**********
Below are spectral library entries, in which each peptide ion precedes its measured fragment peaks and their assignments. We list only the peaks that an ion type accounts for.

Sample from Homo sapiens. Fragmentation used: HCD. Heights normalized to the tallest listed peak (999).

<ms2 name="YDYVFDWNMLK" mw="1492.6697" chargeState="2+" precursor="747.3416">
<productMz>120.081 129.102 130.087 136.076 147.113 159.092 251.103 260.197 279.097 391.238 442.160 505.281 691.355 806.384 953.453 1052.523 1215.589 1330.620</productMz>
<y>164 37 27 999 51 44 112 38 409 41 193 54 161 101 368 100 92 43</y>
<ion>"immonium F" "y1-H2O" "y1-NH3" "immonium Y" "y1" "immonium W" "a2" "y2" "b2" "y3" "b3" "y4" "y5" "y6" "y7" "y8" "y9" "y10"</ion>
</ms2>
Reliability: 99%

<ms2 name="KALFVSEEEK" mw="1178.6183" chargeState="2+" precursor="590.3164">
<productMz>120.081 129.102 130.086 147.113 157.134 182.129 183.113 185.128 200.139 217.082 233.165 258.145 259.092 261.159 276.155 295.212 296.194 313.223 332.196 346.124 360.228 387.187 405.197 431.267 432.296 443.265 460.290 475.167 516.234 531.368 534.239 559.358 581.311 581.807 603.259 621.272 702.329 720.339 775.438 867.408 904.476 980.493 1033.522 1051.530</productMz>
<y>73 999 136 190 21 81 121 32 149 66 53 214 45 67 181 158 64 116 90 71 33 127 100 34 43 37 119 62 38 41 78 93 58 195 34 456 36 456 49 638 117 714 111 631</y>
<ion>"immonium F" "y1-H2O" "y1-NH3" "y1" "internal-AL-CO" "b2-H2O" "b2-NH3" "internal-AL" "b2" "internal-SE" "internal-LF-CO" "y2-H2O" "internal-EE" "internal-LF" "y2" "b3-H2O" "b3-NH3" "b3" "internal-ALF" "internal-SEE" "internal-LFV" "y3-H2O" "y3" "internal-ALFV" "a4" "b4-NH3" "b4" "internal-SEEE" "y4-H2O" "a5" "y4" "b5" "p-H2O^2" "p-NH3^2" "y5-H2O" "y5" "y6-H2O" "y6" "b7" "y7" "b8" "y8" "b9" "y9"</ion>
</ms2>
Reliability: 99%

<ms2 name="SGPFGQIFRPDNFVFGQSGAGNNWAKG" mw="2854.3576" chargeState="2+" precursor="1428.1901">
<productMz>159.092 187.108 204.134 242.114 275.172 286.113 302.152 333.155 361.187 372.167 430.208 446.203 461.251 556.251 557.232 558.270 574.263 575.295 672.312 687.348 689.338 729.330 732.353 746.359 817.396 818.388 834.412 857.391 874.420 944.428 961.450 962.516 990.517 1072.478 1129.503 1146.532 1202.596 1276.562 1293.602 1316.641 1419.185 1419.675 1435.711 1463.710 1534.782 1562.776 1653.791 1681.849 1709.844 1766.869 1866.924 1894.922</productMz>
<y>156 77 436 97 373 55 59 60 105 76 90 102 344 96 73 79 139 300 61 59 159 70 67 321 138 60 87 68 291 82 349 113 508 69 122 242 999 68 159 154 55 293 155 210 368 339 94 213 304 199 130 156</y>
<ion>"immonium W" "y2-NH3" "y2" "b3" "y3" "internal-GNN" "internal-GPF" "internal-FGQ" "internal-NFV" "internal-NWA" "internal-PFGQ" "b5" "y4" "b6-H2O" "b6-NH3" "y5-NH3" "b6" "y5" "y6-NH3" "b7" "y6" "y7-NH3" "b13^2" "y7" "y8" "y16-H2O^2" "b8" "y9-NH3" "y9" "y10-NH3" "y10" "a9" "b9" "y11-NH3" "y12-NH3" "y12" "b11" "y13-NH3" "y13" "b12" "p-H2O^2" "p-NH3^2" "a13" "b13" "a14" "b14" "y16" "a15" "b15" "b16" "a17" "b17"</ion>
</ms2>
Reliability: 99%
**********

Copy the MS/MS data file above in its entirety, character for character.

Below are spectral library entries, in which each peptide ion precedes its measured fragment peaks and their assignments. We list only the peaks that an ion type accounts for.

Sample from Homo sapiens. Fragmentation used: HCD. Heights normalized to the tallest listed peak (999).

<ms2 name="YDYVFDWNMLK" mw="1492.6697" chargeState="2+" precursor="747.3416">
<productMz>120.081 129.102 130.087 136.076 147.113 159.092 251.103 260.197 279.097 391.238 442.160 505.281 691.355 806.384 953.453 1052.523 1215.589 1330.620</productMz>
<y>164 37 27 999 51 44 112 38 409 41 193 54 161 101 368 100 92 43</y>
<ion>"immonium F" "y1-H2O" "y1-NH3" "immonium Y" "y1" "immonium W" "a2" "y2" "b2" "y3" "b3" "y4" "y5" "y6" "y7" "y8" "y9" "y10"</ion>
</ms2>
Reliability: 99%

<ms2 name="KALFVSEEEK" mw="1178.6183" chargeState="2+" precursor="590.3164">
<productMz>120.081 129.102 130.086 147.113 157.134 182.129 183.113 185.128 200.139 217.082 233.165 258.145 259.092 261.159 276.155 295.212 296.194 313.223 332.196 346.124 360.228 387.187 405.197 431.267 432.296 443.265 460.290 475.167 516.234 531.368 534.239 559.358 581.311 581.807 603.259 621.272 702.329 720.339 775.438 867.408 904.476 980.493 1033.522 1051.530</productMz>
<y>73 999 136 190 21 81 121 32 149 66 53 214 45 67 181 158 64 116 90 71 33 127 100 34 43 37 119 62 38 41 78 93 58 195 34 456 36 456 49 638 117 714 111 631</y>
<ion>"immonium F" "y1-H2O" "y1-NH3" "y1" "internal-AL-CO" "b2-H2O" "b2-NH3" "internal-AL" "b2" "internal-SE" "internal-LF-CO" "y2-H2O" "internal-EE" "internal-LF" "y2" "b3-H2O" "b3-NH3" "b3" "internal-ALF" "internal-SEE" "internal-LFV" "y3-H2O" "y3" "internal-ALFV" "a4" "b4-NH3" "b4" "internal-SEEE" "y4-H2O" "a5" "y4" "b5" "p-H2O^2" "p-NH3^2" "y5-H2O" "y5" "y6-H2O" "y6" "b7" "y7" "b8" "y8" "b9" "y9"</ion>
</ms2>
Reliability: 99%

<ms2 name="SGPFGQIFRPDNFVFGQSGAGNNWAKG" mw="2854.3576" chargeState="2+" precursor="1428.1901">
<productMz>159.092 187.108 204.134 242.114 275.172 286.113 302.152 333.155 361.187 372.167 430.208 446.203 461.251 556.251 557.232 558.270 574.263 575.295 672.312 687.348 689.338 729.330 732.353 746.359 817.396 818.388 834.412 857.391 874.420 944.428 961.450 962.516 990.517 1072.478 1129.503 1146.532 1202.596 1276.562 1293.602 1316.641 1419.185 1419.675 1435.711 1463.710 1534.782 1562.776 1653.791 1681.849 1709.844 1766.869 1866.924 1894.922</productMz>
<y>156 77 436 97 373 55 59 60 105 76 90 102 344 96 73 79 139 300 61 59 159 70 67 321 138 60 87 68 291 82 349 113 508 69 122 242 999 68 159 154 55 293 155 210 368 339 94 213 304 199 130 156</y>
<ion>"immonium W" "y2-NH3" "y2" "b3" "y3" "internal-GNN" "internal-GPF" "internal-FGQ" "internal-NFV" "internal-NWA" "internal-PFGQ" "b5" "y4" "b6-H2O" "b6-NH3" "y5-NH3" "b6" "y5" "y6-NH3" "b7" "y6" "y7-NH3" "b13^2" "y7" "y8" "y16-H2O^2" "b8" "y9-NH3" "y9" "y10-NH3" "y10" "a9" "b9" "y11-NH3" "y12-NH3" "y12" "b11" "y13-NH3" "y13" "b12" "p-H2O^2" "p-NH3^2" "a13" "b13" "a14" "b14" "y16" "a15" "b15" "b16" "a17" "b17"</ion>
</ms2>
Reliability: 99%